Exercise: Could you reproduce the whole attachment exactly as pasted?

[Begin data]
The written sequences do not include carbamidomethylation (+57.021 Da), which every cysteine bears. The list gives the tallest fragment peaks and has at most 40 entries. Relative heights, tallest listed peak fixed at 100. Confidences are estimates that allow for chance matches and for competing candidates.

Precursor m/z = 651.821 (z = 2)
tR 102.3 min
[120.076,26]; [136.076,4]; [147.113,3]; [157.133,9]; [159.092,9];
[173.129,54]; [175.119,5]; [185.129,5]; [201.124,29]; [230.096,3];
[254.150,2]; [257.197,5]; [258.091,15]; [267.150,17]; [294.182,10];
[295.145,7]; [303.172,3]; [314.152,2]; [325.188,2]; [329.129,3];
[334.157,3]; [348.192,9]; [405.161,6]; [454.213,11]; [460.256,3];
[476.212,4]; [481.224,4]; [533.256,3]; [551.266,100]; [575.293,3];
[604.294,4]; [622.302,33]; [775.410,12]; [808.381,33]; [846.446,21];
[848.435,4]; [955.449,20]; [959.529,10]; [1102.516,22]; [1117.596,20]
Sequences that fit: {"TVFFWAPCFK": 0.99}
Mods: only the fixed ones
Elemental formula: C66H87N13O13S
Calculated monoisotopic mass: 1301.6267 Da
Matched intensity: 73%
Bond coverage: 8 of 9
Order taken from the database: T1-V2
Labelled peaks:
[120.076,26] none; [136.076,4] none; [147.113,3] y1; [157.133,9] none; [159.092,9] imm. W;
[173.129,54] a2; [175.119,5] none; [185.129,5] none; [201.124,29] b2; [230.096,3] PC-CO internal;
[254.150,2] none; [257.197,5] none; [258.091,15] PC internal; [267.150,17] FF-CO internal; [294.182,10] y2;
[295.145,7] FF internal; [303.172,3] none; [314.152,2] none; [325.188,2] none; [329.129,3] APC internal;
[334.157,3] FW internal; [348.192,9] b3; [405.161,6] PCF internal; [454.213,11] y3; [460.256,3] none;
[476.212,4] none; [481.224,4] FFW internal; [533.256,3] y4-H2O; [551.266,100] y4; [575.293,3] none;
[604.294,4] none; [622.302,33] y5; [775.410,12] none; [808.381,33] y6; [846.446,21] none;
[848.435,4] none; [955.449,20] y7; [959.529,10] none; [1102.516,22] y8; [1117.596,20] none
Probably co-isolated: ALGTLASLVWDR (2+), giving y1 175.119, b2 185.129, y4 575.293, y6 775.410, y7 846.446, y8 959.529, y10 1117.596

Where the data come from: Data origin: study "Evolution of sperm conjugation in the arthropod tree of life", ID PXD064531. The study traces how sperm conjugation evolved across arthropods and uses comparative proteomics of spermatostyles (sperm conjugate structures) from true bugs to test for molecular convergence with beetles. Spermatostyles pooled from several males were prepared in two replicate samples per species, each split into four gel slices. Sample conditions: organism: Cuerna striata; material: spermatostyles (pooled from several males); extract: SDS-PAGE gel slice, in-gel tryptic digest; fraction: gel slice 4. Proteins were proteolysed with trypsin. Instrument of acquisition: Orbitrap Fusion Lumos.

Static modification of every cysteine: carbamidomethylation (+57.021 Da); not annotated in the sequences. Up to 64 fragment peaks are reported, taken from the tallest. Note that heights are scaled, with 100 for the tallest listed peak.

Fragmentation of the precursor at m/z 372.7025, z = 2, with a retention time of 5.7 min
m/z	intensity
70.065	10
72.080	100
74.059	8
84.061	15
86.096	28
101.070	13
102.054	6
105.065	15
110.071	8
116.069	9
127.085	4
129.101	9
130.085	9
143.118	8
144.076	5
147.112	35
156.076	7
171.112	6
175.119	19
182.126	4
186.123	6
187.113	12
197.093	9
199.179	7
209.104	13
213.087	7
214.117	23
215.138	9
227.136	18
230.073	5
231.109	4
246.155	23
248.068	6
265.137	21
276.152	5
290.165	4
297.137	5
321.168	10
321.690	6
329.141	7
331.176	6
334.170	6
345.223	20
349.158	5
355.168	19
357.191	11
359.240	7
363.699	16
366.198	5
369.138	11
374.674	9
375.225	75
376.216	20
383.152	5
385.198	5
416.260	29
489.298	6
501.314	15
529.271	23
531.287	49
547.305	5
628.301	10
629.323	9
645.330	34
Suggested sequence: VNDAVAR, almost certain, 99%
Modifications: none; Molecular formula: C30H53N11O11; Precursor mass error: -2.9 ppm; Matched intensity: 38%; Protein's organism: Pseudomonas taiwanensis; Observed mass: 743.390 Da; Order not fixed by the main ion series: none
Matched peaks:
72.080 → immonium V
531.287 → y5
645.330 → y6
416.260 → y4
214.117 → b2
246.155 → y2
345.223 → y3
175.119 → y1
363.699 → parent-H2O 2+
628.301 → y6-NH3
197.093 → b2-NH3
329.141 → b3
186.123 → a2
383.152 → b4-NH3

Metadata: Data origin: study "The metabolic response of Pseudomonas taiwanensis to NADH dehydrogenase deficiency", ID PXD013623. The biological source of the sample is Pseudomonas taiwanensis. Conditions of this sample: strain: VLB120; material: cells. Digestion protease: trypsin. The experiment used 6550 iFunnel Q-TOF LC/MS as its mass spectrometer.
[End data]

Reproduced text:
The written sequences do not include carbamidomethylation (+57.021 Da), which every cysteine bears. The list gives the tallest fragment peaks and has at most 40 entries. Relative heights, tallest listed peak fixed at 100. Confidences are estimates that allow for chance matches and for competing candidates.

Precursor m/z = 651.821 (z = 2)
tR 102.3 min
[120.076,26]; [136.076,4]; [147.113,3]; [157.133,9]; [159.092,9];
[173.129,54]; [175.119,5]; [185.129,5]; [201.124,29]; [230.096,3];
[254.150,2]; [257.197,5]; [258.091,15]; [267.150,17]; [294.182,10];
[295.145,7]; [303.172,3]; [314.152,2]; [325.188,2]; [329.129,3];
[334.157,3]; [348.192,9]; [405.161,6]; [454.213,11]; [460.256,3];
[476.212,4]; [481.224,4]; [533.256,3]; [551.266,100]; [575.293,3];
[604.294,4]; [622.302,33]; [775.410,12]; [808.381,33]; [846.446,21];
[848.435,4]; [955.449,20]; [959.529,10]; [1102.516,22]; [1117.596,20]
Sequences that fit: {"TVFFWAPCFK": 0.99}
Mods: only the fixed ones
Elemental formula: C66H87N13O13S
Calculated monoisotopic mass: 1301.6267 Da
Matched intensity: 73%
Bond coverage: 8 of 9
Order taken from the database: T1-V2
Labelled peaks:
[120.076,26] none; [136.076,4] none; [147.113,3] y1; [157.133,9] none; [159.092,9] imm. W;
[173.129,54] a2; [175.119,5] none; [185.129,5] none; [201.124,29] b2; [230.096,3] PC-CO internal;
[254.150,2] none; [257.197,5] none; [258.091,15] PC internal; [267.150,17] FF-CO internal; [294.182,10] y2;
[295.145,7] FF internal; [303.172,3] none; [314.152,2] none; [325.188,2] none; [329.129,3] APC internal;
[334.157,3] FW internal; [348.192,9] b3; [405.161,6] PCF internal; [454.213,11] y3; [460.256,3] none;
[476.212,4] none; [481.224,4] FFW internal; [533.256,3] y4-H2O; [551.266,100] y4; [575.293,3] none;
[604.294,4] none; [622.302,33] y5; [775.410,12] none; [808.381,33] y6; [846.446,21] none;
[848.435,4] none; [955.449,20] y7; [959.529,10] none; [1102.516,22] y8; [1117.596,20] none
Probably co-isolated: ALGTLASLVWDR (2+), giving y1 175.119, b2 185.129, y4 575.293, y6 775.410, y7 846.446, y8 959.529, y10 1117.596

Where the data come from: Data origin: study "Evolution of sperm conjugation in the arthropod tree of life", ID PXD064531. The study traces how sperm conjugation evolved across arthropods and uses comparative proteomics of spermatostyles (sperm conjugate structures) from true bugs to test for molecular convergence with beetles. Spermatostyles pooled from several males were prepared in two replicate samples per species, each split into four gel slices. Sample conditions: organism: Cuerna striata; material: spermatostyles (pooled from several males); extract: SDS-PAGE gel slice, in-gel tryptic digest; fraction: gel slice 4. Proteins were proteolysed with trypsin. Instrument of acquisition: Orbitrap Fusion Lumos.

Static modification of every cysteine: carbamidomethylation (+57.021 Da); not annotated in the sequences. Up to 64 fragment peaks are reported, taken from the tallest. Note that heights are scaled, with 100 for the tallest listed peak.

Fragmentation of the precursor at m/z 372.7025, z = 2, with a retention time of 5.7 min
m/z	intensity
70.065	10
72.080	100
74.059	8
84.061	15
86.096	28
101.070	13
102.054	6
105.065	15
110.071	8
116.069	9
127.085	4
129.101	9
130.085	9
143.118	8
144.076	5
147.112	35
156.076	7
171.112	6
175.119	19
182.126	4
186.123	6
187.113	12
197.093	9
199.179	7
209.104	13
213.087	7
214.117	23
215.138	9
227.136	18
230.073	5
231.109	4
246.155	23
248.068	6
265.137	21
276.152	5
290.165	4
297.137	5
321.168	10
321.690	6
329.141	7
331.176	6
334.170	6
345.223	20
349.158	5
355.168	19
357.191	11
359.240	7
363.699	16
366.198	5
369.138	11
374.674	9
375.225	75
376.216	20
383.152	5
385.198	5
416.260	29
489.298	6
501.314	15
529.271	23
531.287	49
547.305	5
628.301	10
629.323	9
645.330	34
Suggested sequence: VNDAVAR, almost certain, 99%
Modifications: none; Molecular formula: C30H53N11O11; Precursor mass error: -2.9 ppm; Matched intensity: 38%; Protein's organism: Pseudomonas taiwanensis; Observed mass: 743.390 Da; Order not fixed by the main ion series: none
Matched peaks:
72.080 → immonium V
531.287 → y5
645.330 → y6
416.260 → y4
214.117 → b2
246.155 → y2
345.223 → y3
175.119 → y1
363.699 → parent-H2O 2+
628.301 → y6-NH3
197.093 → b2-NH3
329.141 → b3
186.123 → a2
383.152 → b4-NH3

Metadata: Data origin: study "The metabolic response of Pseudomonas taiwanensis to NADH dehydrogenase deficiency", ID PXD013623. The biological source of the sample is Pseudomonas taiwanensis. Conditions of this sample: strain: VLB120; material: cells. Digestion protease: trypsin. The experiment used 6550 iFunnel Q-TOF LC/MS as its mass spectrometer.